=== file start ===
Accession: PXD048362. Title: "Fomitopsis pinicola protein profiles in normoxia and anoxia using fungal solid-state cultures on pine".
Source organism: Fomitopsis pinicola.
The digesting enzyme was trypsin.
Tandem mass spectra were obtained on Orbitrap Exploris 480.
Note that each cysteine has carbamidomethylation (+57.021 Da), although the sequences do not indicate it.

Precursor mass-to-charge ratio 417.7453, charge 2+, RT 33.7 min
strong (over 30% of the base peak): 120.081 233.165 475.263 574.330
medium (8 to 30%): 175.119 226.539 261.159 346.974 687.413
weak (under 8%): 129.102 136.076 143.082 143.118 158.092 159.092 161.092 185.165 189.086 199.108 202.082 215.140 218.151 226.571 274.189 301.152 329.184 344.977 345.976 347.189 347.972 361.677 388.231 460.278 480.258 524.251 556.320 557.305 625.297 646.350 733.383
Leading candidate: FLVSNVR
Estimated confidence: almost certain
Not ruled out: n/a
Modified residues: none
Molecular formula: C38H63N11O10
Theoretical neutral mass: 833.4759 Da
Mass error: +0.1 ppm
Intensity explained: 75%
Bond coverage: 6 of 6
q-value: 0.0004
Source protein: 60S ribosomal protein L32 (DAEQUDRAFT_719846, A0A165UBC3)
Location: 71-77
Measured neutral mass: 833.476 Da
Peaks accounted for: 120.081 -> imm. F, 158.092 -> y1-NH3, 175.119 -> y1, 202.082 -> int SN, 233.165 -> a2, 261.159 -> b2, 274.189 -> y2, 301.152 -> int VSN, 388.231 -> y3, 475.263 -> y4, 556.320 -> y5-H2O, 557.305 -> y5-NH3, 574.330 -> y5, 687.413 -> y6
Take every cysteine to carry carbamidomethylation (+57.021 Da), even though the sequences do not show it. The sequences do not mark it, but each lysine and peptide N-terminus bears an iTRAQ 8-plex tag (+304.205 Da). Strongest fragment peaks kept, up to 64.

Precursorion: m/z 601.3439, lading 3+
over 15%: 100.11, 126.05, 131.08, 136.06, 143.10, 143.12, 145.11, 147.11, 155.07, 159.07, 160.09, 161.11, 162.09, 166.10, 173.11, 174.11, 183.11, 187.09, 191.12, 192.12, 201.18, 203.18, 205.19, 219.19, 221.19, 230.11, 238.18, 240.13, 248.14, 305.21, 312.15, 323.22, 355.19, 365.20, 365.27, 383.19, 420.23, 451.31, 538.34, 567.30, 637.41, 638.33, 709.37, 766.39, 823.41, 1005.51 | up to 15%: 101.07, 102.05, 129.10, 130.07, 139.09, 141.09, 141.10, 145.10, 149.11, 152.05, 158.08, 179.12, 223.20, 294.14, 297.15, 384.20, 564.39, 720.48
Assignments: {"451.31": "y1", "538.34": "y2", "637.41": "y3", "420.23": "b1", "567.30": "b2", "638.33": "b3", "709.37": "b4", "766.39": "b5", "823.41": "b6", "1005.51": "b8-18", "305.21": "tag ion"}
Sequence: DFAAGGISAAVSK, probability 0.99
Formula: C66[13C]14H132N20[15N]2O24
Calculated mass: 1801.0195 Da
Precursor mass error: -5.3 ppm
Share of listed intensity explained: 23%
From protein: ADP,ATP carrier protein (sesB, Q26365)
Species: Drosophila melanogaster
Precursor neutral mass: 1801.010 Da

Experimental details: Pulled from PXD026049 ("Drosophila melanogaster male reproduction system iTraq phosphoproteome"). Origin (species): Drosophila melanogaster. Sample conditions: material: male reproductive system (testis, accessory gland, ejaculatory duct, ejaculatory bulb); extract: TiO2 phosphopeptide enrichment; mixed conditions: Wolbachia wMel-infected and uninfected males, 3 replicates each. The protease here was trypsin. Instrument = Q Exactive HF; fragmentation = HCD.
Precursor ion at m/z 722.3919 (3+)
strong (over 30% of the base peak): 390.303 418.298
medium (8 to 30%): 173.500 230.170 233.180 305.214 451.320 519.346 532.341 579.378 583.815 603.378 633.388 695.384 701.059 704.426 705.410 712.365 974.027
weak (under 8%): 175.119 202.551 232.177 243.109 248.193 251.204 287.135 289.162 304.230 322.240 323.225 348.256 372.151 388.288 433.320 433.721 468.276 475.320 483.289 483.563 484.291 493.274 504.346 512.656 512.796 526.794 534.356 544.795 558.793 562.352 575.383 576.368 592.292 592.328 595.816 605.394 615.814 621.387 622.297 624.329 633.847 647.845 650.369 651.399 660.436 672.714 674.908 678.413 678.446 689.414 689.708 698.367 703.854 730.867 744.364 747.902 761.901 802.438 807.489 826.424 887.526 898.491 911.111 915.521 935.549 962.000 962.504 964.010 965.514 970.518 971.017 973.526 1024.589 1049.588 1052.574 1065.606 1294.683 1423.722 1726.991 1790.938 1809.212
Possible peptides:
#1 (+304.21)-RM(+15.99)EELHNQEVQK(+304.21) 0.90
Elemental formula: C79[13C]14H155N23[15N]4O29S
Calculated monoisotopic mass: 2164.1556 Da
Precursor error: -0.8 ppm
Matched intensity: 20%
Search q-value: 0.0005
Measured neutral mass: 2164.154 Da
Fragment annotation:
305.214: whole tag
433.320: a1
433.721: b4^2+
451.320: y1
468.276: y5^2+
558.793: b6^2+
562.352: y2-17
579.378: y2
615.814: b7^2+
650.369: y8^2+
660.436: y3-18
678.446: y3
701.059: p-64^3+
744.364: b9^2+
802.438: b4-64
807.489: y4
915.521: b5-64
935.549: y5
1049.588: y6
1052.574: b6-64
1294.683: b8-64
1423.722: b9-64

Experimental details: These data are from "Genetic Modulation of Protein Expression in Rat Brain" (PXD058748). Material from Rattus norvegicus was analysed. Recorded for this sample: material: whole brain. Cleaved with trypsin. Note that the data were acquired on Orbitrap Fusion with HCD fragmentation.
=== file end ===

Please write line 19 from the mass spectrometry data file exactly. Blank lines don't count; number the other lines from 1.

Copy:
q-value: 0.0004